Arizona Revised Statutes and the Arizona Administrative Code can be found on the internet at Arizona Revised Statutes and Public Services, Table of Contents, respectively.

Case law can be found in online databases that generally have a cost associated with them. It can also be found at a law library. Case law research at the law library will generally require the assistance of a librarian as there is a three step process to finding relevant case law.

There is also a wealth of case law and relevant application available on the web, often in blogs like this one from law firms.  However, it is vital to make sure that when you research case law, you keep in mind that the information you find on the internet may 1) not be accurate, 2) not be applicable in your jurisdiction, and 3) not up-to-date.

In order for a party to represent themselves without the assistance of an attorney, they will need to know how to perform the necessary legal research to locate the law that applies to their case.

1. Failing to Sign the Answer

This is probably the single most common, yet easiest mistake to avoid.  An answer to a complaint must be signed by each and every defendant or by their attorney. It is not uncommon for a married couple to assume that one spouse can properly sign the answer. This is not true. If only one spouse signs the answer, then a default judgment may be entered against the other spouse’s sole and separate property.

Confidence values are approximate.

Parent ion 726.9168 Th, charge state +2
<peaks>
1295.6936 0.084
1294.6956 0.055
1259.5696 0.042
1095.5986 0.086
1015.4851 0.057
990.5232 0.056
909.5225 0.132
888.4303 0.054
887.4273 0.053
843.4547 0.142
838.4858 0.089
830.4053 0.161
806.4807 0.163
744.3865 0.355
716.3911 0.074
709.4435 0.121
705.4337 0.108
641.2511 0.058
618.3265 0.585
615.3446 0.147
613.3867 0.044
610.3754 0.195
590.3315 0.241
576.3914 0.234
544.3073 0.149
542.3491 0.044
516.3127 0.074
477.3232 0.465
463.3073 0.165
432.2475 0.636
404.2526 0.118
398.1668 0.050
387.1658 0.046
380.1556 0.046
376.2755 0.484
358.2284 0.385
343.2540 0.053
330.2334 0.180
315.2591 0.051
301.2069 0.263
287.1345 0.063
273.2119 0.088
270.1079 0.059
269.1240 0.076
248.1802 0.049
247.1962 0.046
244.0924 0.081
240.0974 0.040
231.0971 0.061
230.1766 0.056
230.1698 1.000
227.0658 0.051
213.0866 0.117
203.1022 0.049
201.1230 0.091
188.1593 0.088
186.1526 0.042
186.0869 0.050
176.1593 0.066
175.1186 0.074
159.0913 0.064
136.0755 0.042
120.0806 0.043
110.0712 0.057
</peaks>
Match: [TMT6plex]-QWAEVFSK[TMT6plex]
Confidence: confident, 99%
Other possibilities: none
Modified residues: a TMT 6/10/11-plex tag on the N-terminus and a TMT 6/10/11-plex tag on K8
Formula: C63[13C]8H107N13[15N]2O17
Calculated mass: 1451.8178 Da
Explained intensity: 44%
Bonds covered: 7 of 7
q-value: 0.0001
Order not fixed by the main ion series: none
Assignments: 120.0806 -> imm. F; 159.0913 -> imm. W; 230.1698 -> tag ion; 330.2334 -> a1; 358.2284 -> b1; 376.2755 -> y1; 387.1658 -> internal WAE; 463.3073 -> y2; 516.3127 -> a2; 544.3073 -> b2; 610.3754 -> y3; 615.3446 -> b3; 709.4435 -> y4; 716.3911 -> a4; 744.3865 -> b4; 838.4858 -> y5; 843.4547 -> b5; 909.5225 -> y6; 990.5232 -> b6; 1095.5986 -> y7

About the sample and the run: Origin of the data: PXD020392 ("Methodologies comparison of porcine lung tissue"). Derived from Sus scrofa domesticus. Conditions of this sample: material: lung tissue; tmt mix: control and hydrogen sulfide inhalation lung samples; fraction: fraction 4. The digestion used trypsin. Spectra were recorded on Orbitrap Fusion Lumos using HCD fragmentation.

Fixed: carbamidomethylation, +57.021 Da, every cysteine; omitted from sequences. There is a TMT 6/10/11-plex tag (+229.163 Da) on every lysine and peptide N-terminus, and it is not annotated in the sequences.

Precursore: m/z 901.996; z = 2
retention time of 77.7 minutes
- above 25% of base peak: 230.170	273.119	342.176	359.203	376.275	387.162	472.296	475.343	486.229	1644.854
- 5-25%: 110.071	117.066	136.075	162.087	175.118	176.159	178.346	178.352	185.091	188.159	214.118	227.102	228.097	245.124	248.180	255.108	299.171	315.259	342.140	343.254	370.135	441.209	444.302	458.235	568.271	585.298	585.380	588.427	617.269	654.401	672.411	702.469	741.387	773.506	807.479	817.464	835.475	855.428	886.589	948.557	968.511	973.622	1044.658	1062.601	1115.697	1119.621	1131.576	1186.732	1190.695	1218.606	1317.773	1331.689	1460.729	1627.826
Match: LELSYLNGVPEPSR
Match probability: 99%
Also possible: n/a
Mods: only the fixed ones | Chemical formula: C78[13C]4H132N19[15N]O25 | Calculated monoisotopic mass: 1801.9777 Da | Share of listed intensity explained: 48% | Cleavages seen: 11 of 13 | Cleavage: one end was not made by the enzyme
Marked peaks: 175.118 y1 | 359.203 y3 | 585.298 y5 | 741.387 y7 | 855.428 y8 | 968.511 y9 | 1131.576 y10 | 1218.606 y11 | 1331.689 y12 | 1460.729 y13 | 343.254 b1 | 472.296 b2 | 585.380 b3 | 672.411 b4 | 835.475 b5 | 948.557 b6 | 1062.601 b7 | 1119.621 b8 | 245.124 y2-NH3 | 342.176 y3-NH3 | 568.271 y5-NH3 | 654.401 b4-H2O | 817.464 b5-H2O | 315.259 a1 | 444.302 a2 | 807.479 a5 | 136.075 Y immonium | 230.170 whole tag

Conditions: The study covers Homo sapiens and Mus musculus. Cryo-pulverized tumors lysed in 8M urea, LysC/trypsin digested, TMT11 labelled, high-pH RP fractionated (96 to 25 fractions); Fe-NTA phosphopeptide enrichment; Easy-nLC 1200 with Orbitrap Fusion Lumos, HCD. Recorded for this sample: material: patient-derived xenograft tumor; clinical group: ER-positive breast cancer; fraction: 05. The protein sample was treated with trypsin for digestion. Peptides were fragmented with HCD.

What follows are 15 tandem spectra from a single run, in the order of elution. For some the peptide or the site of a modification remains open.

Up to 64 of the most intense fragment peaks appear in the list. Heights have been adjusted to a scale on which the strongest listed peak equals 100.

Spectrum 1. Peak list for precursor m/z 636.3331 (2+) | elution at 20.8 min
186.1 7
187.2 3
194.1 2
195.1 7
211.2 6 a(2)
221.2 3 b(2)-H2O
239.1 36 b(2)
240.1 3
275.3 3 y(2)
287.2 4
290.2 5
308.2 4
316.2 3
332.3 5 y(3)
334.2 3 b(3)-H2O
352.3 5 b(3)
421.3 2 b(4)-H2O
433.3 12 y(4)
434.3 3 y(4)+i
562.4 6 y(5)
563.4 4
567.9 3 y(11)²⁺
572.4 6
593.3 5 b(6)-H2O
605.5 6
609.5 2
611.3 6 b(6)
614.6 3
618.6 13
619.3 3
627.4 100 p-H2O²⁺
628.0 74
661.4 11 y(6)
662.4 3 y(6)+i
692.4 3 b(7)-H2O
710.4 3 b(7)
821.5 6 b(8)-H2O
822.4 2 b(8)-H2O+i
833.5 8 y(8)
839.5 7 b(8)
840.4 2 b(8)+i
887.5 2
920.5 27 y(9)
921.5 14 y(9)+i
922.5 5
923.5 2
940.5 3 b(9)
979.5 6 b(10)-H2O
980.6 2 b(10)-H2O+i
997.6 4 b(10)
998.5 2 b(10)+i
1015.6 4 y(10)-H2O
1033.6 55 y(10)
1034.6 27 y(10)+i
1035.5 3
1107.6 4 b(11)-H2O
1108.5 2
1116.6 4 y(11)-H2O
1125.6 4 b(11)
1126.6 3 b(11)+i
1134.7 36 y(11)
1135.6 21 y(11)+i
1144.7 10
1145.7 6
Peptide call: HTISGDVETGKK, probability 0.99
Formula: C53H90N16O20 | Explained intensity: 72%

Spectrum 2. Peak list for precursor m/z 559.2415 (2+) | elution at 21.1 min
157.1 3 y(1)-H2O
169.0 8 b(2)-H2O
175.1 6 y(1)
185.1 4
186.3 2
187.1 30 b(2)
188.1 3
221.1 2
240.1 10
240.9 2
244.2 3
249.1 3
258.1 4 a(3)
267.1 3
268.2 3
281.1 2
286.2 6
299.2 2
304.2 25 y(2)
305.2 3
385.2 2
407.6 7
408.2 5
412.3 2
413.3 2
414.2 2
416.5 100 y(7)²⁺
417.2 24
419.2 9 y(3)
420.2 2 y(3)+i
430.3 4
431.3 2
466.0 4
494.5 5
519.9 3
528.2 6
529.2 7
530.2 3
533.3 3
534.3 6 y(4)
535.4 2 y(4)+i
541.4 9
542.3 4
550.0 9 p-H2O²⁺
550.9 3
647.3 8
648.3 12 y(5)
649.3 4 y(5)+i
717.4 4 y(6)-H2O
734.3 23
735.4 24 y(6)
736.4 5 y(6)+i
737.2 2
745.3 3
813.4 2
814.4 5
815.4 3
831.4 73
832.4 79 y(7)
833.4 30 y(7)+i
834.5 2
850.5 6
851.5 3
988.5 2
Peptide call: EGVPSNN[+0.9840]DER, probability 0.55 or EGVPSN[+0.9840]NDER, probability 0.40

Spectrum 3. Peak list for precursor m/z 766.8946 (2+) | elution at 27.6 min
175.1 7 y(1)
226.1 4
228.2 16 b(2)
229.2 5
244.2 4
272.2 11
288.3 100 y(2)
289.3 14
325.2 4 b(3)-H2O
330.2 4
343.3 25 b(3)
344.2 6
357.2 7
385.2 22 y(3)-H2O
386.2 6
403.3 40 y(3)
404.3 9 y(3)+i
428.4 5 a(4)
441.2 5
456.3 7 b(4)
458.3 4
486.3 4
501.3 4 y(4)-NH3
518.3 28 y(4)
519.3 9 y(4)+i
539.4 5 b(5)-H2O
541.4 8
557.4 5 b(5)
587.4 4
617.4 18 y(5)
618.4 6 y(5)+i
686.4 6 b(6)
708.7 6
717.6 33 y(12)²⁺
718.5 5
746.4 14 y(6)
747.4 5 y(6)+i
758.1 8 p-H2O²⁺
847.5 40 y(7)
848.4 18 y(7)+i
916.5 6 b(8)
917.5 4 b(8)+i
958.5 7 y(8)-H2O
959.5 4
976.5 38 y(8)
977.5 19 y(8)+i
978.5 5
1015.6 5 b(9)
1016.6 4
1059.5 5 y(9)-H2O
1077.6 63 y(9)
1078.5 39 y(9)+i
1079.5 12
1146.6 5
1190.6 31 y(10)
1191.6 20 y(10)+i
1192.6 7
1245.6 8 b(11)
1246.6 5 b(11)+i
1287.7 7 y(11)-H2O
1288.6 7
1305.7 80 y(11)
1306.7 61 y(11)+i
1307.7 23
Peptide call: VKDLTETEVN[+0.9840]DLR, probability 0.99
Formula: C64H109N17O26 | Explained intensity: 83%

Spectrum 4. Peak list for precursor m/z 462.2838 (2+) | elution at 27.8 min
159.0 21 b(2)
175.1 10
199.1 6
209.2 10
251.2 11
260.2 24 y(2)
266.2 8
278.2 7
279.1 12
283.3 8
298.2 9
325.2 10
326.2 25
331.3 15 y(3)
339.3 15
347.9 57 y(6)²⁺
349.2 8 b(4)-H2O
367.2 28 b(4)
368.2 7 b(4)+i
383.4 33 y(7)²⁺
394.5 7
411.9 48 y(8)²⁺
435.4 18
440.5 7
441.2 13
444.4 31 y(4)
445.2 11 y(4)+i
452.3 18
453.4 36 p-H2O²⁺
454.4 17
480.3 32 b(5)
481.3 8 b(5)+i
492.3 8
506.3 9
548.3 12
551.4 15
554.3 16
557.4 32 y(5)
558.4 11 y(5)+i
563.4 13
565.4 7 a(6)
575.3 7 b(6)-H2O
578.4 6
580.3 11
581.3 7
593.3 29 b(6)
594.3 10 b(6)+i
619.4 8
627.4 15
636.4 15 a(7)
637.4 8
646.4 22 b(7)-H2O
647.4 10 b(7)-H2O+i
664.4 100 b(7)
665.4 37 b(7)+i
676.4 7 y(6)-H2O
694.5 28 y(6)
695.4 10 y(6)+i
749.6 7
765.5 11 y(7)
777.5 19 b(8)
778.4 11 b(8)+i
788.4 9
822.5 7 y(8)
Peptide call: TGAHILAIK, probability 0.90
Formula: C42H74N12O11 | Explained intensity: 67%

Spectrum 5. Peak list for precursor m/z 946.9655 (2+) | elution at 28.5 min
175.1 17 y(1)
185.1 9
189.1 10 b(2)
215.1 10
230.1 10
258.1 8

This mistake is also commonly made when a corporation or llc is a defendant in the superior court. A corporation and llc may not represent itself in the superior court. This means it must hire an attorney who must sign the answer. If an owner and employee signs and files the answer on behalf of an entity in superior court, a default judgment may be entered against the entity.

Fowler St. Clair Helping People in Malawi, Africa

Fowler St. Clair Helping People in Malawi, Africa

Fowler St. Clair is excited to announce that three of its attorneys, Andy Fowler, Sean St. Clair and Dustin Schanaker, will be traveling to Malawi, Africa to offer their legal expertise to aid Malawian’s in need.

Serving with Missional Law

They will be serving with Missional Law, a non-profit organization that works with legal professionals in Malawi to protect the human and due process rights of the country’s poor, vulnerable and marginalized. Malawi is a country with a population of approximately 17,500,000 people located in Southeast Africa.

Working To Help Those Unjustly Imprisoned

While in Malawi, their team will work with Malawian legal professionals to identify and assist with cases in which men and women are being unjustly held in prison. This work includes investigating cases that are appropriate for the filing of bail applications or obtaining release orders for those that have been convicted of petty offenses but will serve significant prison time unless a nominal fine is paid.

Protecting Women’s Rights